As Bakili Muluzi's two terms as president of Malawi come to an end, the BBC's Raphael Tenthani profiles the five major candidates seeking to replace him in the 20 May general elections.
Bingu wa Mutharika
An early member of the ruling United Democratic Front, the party's candidate to succeed President Bakili Muluzi has nursed ambitions of ruling Malawi since the Banda dictatorship began to unravel in 1993.
President Muluzi has widely campaigned for Mr Mutharika
However, the economist's previous bid for the nation's hot seat was thwarted after a hostile campaign by his own party.
It was only when President Muluzi's attempt to run for a third term was ruled out that he was invited back into the fold.
The out-going president has waged a high-profile campaign on behalf of the 70-year-old, who 10 years ago was labelled a failure and a fraud.
Some analyst say Mr Muluzi decision to support an outsider was a bid to guarantee his own safety after the election.
If so, he may have succeeded as Mr wa Mutharika says he would want to maintain good ties the soon-to-be former president.
"I want to show the world how the relationship between the incumbent presidents and their predecessors should be."
Gwanda Chakuamba, the 69-year-old opposition front-runner, has the support of powerful religious leaders and is standing as a joint candidate for a coalition of seven opposition parties.
Mr Chakuamba has a reputation for violent outbursts
He has a reputation for violent outbursts and has spent most of his adult life either on the political platform or in prison.
"If I was a young man, there could have been blood in this country," he said after losing the election to President Muluzi in 1999.
He claimed he was robbed of victory after polling half a million fewer votes than his opponent.
While a senior minister in 1982, he was sentenced to 22 years in prison for trying to assassinate former leader Hastings Kamuzu Banda.
Although found with a pistol, the political gladiator has protested his innocence.
"When I went into prison, I was so bitter that if I had a gun I would have shot everyone," he said.
He was released after 12 years when Banda was under intense international pressure to improve his human rights record.
The white-haired presidential hopeful claims age and religion have mellowed him.
While enjoying strong support from his native south, Mr Chakuamba is also expected to poll well in the north.
Brown James Mpinganjira
The former British-trained journalist and current leader of the National Democratic Alliance (NDA) was once President Muluzi's right-hand man.
He has since turned into the president's nemesis.
Mpinganjira used to be a force in the UDF
Mr Mpinganjira was sacked as a powerful senior minister in 2000, ostensibly over allegations of corruption.
But the various charges levelled against the 55-year-old have never stuck.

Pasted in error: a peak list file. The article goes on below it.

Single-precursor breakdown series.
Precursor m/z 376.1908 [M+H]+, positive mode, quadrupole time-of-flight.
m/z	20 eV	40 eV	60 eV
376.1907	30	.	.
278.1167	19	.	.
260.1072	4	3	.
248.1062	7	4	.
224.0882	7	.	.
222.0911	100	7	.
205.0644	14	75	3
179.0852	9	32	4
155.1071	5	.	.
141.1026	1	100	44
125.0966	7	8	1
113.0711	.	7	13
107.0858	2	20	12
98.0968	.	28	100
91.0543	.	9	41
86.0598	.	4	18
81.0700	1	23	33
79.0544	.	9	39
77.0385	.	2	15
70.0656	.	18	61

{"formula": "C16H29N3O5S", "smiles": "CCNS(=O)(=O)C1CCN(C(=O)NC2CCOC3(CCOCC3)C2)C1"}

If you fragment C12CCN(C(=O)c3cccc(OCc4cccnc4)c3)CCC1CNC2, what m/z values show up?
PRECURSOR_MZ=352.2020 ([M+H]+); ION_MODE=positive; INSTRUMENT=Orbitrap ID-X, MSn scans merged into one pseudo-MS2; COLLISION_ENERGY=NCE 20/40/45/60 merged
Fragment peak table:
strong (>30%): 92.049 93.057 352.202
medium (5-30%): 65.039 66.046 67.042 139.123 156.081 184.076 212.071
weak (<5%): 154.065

Mr Mpinganjira claims he left the UDF because of President Muluzi's failed bid to run for a third term, and the issue has become a focus point of his campaign.
Although the president would be at pains to deny it, BJ, as he is known, was the architect of the ruling United Democratic Front's winning formula.
And while he was demonised for creating the now-notorious militant UDF Young Democrats, it still enjoys the government's support four years after his departure.
Diminutive in size but forceful in manner, Mr Mpinganjira has managed to transform the NDA from a rag-tag pressure group into a considerable political force.
As the youngest candidate, he is the only one out of the five hopefuls who could run again in 2009.
Whether he wins or not, as a southerner he is sure to make a dent in the region's UDF stronghold.
Justin Chimera Malewezi
The current vice-president and candidate for the opposition People's Progressive Movement (PPM) been a part of Malawian politics since the days of President-for-Life Banda.
He quit the ruling United Democratic Front early this year after President Bakili Muluzi anointed little-known economist Bingu wa Mutharika as the party's official candidate.
Vice President Malewezi wants to move up a grade
A former science teacher who studied at Columbia University in the US, he entered politics in the 1970s and rose rapidly through the ranks to become Banda's cabinet secretary.
He was dismissed after suggesting Malawi embrace political reform.
After a spell as a political consultant, in the early 1990s he joined an underground group of former Banda proteges, who went on to form the ruling UDF.
Mr Malewezi has criticised the government's slow pace of reform and pledged to lead a fully independent government.
But observers believe that his young party will have a hard time convincing voters that he can beat the other heavyweight candidates.
John Zenus Ungapake Tembo
At 72, John Tembo is the oldest of the five politicians vying for the presidency.
The MCP leader commands fear and respect in equal measures
The president of the Malawi Congress Party (MCP) commands respect and hatred in almost equal share, as his name is synonymous with the excesses of power during the Banda regime.
First elected to the legislative assembly in 1961 - three years before the country gained independence - the man known as JZU remains a somewhat mysterious figure.
Mr Tembo reached Banda's inner circle through a mix of luck and good connections.
For 30 years, he was the power behind the throne, made untouchable by the fact that his niece Cecilia Tamanda Kadzamira was Banda's mistress.
His career nearly nose-dived when his long-time rival Gwanda Chakuamba was appointed head of the MCP.
But he used his used his vast wealth and popularity in the MCP central region stronghold to wage a personal war to dislodge Mr Chakuamba, a southerner.
If Mr Tembo does not make it to Sanjike Palace - the president's official residence - he will at least control the central region.